Guy Kawasaki is a successful venture capitalist who has been writing books about the trade since 1987. A few years back, he wrote a short blog advocating a simple rule for PowerPoint presentations. He called it the 10/20/30 Rule of PowerPoint.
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According to the 10/20/30 rule,
…a PowerPoint presentation should have ten slides, last no more than twenty minutes, and contain no font smaller than thirty points.
Kawasaki came up with this quick presentation style due to his line of business, citing how he’d often listen to dozens of pitches in a short period of time. Even if you’re not in the venture capital business, the 10/20/30 rule can still be applicable to you.
Given people’s increasingly shortening attention spans, keeping your presentation compact can save all of you time while still getting the meat of your message across. Here we expound on each of Kawasaki’s points:
Kawasaki pointed out that it’s challenging to comprehend more than ten concepts in a meeting. Most people assume that you need to be highly detailed in order to be impressive, but this isn’t always the case.
The 10/20/30 rule also suggests that you use the ten slides to tackle all the topics important to your audience. For a venture capitalist, these topics are the following:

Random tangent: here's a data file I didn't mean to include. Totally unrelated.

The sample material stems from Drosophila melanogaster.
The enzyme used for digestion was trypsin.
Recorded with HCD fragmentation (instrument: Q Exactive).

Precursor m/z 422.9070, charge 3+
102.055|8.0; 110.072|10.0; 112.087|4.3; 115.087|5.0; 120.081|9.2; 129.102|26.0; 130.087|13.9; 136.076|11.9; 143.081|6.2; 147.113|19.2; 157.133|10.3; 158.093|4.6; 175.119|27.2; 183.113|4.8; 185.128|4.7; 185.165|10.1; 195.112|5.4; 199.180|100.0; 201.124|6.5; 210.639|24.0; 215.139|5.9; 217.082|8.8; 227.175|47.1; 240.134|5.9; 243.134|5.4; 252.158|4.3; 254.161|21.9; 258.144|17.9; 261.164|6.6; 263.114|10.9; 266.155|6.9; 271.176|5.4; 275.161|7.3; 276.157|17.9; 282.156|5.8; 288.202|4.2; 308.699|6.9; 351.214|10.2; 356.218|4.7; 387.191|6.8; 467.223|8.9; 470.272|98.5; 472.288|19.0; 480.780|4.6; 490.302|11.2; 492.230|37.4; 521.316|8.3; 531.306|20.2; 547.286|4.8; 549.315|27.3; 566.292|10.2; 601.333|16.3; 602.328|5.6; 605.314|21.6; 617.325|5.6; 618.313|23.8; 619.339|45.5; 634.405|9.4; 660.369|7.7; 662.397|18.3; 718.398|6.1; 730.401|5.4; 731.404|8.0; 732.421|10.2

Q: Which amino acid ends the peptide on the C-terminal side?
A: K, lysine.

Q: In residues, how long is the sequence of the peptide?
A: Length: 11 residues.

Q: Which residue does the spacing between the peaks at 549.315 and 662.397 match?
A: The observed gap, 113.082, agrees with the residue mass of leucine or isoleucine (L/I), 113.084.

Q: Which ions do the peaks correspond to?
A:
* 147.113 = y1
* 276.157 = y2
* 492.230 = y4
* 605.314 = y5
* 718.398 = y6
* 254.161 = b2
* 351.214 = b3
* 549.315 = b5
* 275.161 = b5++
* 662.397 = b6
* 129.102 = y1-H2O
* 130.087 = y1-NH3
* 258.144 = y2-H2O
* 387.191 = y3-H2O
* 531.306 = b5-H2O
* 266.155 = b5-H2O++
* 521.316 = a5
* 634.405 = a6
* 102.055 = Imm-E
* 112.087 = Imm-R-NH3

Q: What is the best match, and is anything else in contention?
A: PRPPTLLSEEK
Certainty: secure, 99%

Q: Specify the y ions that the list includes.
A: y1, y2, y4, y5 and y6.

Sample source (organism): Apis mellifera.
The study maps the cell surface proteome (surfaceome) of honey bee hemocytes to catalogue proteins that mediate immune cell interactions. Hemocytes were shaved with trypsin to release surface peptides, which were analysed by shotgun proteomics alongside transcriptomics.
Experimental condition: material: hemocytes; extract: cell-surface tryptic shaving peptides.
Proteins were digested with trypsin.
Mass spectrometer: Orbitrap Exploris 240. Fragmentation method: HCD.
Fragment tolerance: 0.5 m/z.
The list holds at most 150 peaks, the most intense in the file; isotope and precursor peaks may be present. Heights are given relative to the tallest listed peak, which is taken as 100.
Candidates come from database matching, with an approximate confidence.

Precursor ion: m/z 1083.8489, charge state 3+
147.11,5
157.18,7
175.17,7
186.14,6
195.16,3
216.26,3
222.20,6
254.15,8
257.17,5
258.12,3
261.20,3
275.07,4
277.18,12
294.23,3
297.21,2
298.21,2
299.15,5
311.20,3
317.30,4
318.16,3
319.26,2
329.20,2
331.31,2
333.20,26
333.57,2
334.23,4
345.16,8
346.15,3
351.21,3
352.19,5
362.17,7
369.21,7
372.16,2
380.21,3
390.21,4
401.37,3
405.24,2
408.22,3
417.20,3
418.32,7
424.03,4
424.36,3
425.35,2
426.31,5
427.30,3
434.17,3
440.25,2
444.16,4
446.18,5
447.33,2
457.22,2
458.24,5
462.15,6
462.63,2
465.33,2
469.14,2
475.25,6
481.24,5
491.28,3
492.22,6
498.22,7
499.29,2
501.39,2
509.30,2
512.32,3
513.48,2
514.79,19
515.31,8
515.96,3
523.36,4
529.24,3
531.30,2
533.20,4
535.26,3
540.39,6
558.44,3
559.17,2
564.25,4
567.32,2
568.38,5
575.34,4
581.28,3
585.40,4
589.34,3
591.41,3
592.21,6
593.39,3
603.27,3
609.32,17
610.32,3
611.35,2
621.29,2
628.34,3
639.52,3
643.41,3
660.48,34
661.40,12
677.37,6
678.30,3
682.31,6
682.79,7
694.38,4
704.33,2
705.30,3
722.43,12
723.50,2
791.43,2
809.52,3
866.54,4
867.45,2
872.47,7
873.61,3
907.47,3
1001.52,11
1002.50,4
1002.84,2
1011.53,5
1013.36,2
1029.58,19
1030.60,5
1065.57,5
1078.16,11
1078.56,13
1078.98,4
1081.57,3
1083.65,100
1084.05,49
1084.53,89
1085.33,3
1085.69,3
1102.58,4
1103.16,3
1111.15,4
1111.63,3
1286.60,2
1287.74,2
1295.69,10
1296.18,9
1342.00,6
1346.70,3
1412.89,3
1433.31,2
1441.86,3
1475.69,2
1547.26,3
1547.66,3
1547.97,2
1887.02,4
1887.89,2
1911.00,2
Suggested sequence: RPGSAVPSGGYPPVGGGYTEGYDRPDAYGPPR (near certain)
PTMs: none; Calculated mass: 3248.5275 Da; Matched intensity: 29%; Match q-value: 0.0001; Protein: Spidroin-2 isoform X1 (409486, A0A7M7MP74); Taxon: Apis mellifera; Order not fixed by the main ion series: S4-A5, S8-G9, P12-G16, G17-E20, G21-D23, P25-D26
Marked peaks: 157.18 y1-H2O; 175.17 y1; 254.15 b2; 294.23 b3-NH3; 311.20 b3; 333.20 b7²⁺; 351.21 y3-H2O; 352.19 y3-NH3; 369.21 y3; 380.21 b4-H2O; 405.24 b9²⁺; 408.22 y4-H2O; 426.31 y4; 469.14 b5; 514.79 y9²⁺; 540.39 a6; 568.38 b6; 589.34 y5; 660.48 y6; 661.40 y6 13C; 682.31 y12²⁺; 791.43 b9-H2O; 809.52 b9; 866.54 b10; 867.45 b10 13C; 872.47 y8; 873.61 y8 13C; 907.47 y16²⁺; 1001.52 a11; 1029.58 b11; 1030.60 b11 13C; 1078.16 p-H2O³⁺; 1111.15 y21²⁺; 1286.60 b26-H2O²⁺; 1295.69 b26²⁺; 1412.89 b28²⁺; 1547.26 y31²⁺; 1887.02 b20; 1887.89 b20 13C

- Your solution
- Business model
- Underlying magic/technology
- Marketing and sales
- Projections and milestones
- Status and timeline
- Summary and call to action
Use this list as a guide when you’re trying to condense your presentations into neat, salient points. Depending on the type of presentation you’re giving, you can tweak these to fit your purpose, but try to keep your slides to a minimum, with a visible flow like the one above.
You should be done with your ten-slide presentation in twenty minutes. Kawasaki would often allot an hour to hear an entrepreneurial pitch, but most of the time gets lost in other things. Your laptop might take a while to sync with the projector.
Emergencies might also pull your audience away from the meeting. It’s best to keep your presentation short, so that you’ll also have time to address questions and other concerns.
30-pt Font Size
Kawasaki observed that the only reason people used smaller font sizes is to be able to cram huge chunks of text into a slide.
In doing so, your audience may perceive that you’re not familiar with the material, and that you’re using the PowerPoint as a teleprompter.
The 10/20/30 rule forces you to use a larger font, so you can cut back on unnecessary details. Remember: you’re the one who has to do the talking, not your PowerPoint presentation.
10 slides in 20 minutes using a font no smaller than 30 points. Easy enough, right?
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“The 10/20/30 Rule of PowerPoint.” Guy Kawasaki. December 30, 2005. Accessed June 15, 2014.
Watson, Leon. “Humans Have Shorter Attention Span than Goldfish, Thanks to Smartphones.” The Telegraph. Accessed June 15, 2014.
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